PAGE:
This video does an awesome job of explaining how we’re able to measure the vast size and scope of objects within the universe. When I watch this I have a couple of initial thoughts.
#1 – Wow. Science really is amazing. Think about how many smart people we have in this world who study the various sciences that all contribute to our greater understanding of the universe and in return ourselves. The study of cosmology is pretty amazing stuff and all rocket scientists in this world should be very proud of the contribution they make to our society. Hat tip to our friends in NASA; they truly are the best of the best and I’m happy to call some of these geniuses my closest friends.
#2 – In economics – you hear about “opportunity cost”. Over the past decade – many of our best and brightest have been working for the financial services industry and hedge funds to soak you dry…to clean out your pockets. Our best and brightest are essentially paid to figure out how make you gamble your money away like a fixed Vegas card game and to have you walk away with not even a shirt on your back. Imagine if all of those mathematical geniuses were able to put their brains to help better society … instead of helping the wolves figure out how to more efficiently slaughter the sheep.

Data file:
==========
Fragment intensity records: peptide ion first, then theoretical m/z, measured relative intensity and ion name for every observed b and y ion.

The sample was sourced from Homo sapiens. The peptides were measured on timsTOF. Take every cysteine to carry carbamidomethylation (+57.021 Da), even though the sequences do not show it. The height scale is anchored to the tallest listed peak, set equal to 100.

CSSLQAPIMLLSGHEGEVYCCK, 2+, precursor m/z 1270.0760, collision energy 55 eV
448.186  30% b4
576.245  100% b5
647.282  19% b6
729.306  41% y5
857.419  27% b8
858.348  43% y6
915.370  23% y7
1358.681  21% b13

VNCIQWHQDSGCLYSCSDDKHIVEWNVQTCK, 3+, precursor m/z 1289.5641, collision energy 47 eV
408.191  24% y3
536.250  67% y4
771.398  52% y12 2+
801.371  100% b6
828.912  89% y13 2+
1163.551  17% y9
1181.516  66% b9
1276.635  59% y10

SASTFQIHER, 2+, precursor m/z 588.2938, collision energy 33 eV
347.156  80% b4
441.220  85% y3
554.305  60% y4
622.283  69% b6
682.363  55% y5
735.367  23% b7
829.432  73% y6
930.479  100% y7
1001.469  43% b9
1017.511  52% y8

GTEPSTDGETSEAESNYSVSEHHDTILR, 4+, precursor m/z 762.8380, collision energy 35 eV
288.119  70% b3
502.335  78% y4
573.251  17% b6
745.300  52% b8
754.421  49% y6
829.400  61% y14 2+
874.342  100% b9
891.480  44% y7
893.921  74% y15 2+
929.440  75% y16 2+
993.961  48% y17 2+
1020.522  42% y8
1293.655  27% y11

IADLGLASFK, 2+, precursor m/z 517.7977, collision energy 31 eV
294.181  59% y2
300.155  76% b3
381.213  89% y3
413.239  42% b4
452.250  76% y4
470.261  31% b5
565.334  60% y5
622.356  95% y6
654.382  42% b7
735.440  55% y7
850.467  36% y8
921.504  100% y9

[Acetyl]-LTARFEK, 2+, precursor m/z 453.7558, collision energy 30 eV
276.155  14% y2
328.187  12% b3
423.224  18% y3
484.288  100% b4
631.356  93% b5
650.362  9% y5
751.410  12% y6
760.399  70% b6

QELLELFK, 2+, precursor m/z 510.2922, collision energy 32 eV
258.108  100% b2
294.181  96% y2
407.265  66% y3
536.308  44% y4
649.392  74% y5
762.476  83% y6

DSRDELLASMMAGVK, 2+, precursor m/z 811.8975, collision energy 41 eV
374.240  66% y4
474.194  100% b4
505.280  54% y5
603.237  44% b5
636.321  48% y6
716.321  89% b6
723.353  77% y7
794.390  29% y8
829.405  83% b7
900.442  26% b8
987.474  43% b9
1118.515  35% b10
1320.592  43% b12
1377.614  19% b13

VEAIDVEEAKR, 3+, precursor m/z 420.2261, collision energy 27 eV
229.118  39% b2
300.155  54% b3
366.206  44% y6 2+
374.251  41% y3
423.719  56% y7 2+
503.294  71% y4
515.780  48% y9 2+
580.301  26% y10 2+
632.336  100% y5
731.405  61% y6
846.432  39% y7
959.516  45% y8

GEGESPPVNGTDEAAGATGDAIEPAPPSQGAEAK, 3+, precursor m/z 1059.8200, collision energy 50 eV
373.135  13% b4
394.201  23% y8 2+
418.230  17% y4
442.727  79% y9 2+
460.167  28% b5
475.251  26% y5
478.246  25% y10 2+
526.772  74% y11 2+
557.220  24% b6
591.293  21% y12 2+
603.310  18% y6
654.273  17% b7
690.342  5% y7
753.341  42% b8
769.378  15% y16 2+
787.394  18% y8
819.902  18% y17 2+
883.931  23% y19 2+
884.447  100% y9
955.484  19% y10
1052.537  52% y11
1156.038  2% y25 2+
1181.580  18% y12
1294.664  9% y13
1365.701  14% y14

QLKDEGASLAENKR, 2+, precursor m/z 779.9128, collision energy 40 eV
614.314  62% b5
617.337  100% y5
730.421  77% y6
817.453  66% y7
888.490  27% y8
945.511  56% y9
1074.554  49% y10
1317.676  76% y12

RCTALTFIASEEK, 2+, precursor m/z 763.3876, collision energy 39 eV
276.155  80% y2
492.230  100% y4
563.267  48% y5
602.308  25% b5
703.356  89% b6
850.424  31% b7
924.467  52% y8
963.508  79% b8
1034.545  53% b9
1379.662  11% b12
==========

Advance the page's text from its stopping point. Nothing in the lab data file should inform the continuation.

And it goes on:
Reuters has a great article on that that you should read called The algorithmic arms race – you can find that HERE:
Winton sends researchers to libraries and archives across the world to find numbers held in books and on microfilms. It has found barley and sesame prices from ancient Babylon, and English wheat prices going back to 1209.
It now employs more than 90 researchers, including extragalactic astrophysicists, computer scientists and climatologists. The company hired a meteorologist who had researched the “El Nino” phenomenon. The physics graduate – Winton wants to keep his name secret for fear a rival might poach him – works in London correlating weather data to crops such as corn, wheat and soybeans. That data can be used to forecast how prices might fluctuate with the weather.
While traders in commodities have long looked at weather statistics and forecasts, the attempt to computerize the process creates the basis of an industry.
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